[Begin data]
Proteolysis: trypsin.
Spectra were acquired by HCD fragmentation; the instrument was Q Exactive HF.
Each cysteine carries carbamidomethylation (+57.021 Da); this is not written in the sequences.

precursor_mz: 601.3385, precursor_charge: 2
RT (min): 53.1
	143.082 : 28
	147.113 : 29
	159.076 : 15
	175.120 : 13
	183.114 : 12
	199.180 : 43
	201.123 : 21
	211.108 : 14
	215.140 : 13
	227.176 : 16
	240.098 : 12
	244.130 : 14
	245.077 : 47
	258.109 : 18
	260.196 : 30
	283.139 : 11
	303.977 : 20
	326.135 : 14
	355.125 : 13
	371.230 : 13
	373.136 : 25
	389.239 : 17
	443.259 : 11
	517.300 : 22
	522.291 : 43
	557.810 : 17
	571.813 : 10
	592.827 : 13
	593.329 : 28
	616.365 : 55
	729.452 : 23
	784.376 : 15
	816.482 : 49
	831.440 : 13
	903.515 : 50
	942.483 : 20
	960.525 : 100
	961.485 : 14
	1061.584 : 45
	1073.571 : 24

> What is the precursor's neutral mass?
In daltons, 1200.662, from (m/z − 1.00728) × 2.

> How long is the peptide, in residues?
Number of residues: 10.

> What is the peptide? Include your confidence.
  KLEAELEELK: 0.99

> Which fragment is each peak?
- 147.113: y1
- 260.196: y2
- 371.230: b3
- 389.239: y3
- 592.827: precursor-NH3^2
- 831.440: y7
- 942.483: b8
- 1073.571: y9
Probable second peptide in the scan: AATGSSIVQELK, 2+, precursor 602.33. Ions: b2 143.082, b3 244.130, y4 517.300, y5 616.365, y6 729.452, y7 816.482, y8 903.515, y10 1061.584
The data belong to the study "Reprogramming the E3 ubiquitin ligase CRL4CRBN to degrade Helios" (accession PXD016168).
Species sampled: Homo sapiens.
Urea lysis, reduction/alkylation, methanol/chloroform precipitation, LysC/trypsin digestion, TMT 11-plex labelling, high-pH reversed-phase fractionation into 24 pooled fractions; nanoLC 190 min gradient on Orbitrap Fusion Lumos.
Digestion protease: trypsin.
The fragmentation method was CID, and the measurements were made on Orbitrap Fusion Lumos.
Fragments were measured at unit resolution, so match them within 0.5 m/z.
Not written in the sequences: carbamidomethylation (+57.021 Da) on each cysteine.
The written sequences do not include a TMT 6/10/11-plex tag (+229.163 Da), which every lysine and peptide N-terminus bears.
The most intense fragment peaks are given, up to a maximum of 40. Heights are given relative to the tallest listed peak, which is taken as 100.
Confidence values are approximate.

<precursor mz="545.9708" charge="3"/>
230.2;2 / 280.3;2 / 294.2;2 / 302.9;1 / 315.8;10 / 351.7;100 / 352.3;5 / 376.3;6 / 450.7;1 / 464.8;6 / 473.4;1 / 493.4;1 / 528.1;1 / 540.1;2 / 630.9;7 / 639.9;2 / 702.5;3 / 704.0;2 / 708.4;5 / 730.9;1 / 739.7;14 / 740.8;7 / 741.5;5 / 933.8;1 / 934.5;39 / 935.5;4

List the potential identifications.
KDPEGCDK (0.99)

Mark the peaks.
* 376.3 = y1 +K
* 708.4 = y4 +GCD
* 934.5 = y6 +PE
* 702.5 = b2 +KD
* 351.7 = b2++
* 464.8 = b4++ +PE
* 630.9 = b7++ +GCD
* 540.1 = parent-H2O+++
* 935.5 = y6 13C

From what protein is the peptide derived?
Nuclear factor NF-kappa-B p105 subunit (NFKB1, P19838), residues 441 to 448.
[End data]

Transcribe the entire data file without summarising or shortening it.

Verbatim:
Proteolysis: trypsin.
Spectra were acquired by HCD fragmentation; the instrument was Q Exactive HF.
Each cysteine carries carbamidomethylation (+57.021 Da); this is not written in the sequences.

precursor_mz: 601.3385, precursor_charge: 2
RT (min): 53.1
	143.082 : 28
	147.113 : 29
	159.076 : 15
	175.120 : 13
	183.114 : 12
	199.180 : 43
	201.123 : 21
	211.108 : 14
	215.140 : 13
	227.176 : 16
	240.098 : 12
	244.130 : 14
	245.077 : 47
	258.109 : 18
	260.196 : 30
	283.139 : 11
	303.977 : 20
	326.135 : 14
	355.125 : 13
	371.230 : 13
	373.136 : 25
	389.239 : 17
	443.259 : 11
	517.300 : 22
	522.291 : 43
	557.810 : 17
	571.813 : 10
	592.827 : 13
	593.329 : 28
	616.365 : 55
	729.452 : 23
	784.376 : 15
	816.482 : 49
	831.440 : 13
	903.515 : 50
	942.483 : 20
	960.525 : 100
	961.485 : 14
	1061.584 : 45
	1073.571 : 24

> What is the precursor's neutral mass?
In daltons, 1200.662, from (m/z − 1.00728) × 2.

> How long is the peptide, in residues?
Number of residues: 10.

> What is the peptide? Include your confidence.
  KLEAELEELK: 0.99

> Which fragment is each peak?
- 147.113: y1
- 260.196: y2
- 371.230: b3
- 389.239: y3
- 592.827: precursor-NH3^2
- 831.440: y7
- 942.483: b8
- 1073.571: y9
Probable second peptide in the scan: AATGSSIVQELK, 2+, precursor 602.33. Ions: b2 143.082, b3 244.130, y4 517.300, y5 616.365, y6 729.452, y7 816.482, y8 903.515, y10 1061.584
The data belong to the study "Reprogramming the E3 ubiquitin ligase CRL4CRBN to degrade Helios" (accession PXD016168).
Species sampled: Homo sapiens.
Urea lysis, reduction/alkylation, methanol/chloroform precipitation, LysC/trypsin digestion, TMT 11-plex labelling, high-pH reversed-phase fractionation into 24 pooled fractions; nanoLC 190 min gradient on Orbitrap Fusion Lumos.
Digestion protease: trypsin.
The fragmentation method was CID, and the measurements were made on Orbitrap Fusion Lumos.
Fragments were measured at unit resolution, so match them within 0.5 m/z.
Not written in the sequences: carbamidomethylation (+57.021 Da) on each cysteine.
The written sequences do not include a TMT 6/10/11-plex tag (+229.163 Da), which every lysine and peptide N-terminus bears.
The most intense fragment peaks are given, up to a maximum of 40. Heights are given relative to the tallest listed peak, which is taken as 100.
Confidence values are approximate.

<precursor mz="545.9708" charge="3"/>
230.2;2 / 280.3;2 / 294.2;2 / 302.9;1 / 315.8;10 / 351.7;100 / 352.3;5 / 376.3;6 / 450.7;1 / 464.8;6 / 473.4;1 / 493.4;1 / 528.1;1 / 540.1;2 / 630.9;7 / 639.9;2 / 702.5;3 / 704.0;2 / 708.4;5 / 730.9;1 / 739.7;14 / 740.8;7 / 741.5;5 / 933.8;1 / 934.5;39 / 935.5;4

List the potential identifications.
KDPEGCDK (0.99)

Mark the peaks.
* 376.3 = y1 +K
* 708.4 = y4 +GCD
* 934.5 = y6 +PE
* 702.5 = b2 +KD
* 351.7 = b2++
* 464.8 = b4++ +PE
* 630.9 = b7++ +GCD
* 540.1 = parent-H2O+++
* 935.5 = y6 13C

From what protein is the peptide derived?
Nuclear factor NF-kappa-B p105 subunit (NFKB1, P19838), residues 441 to 448.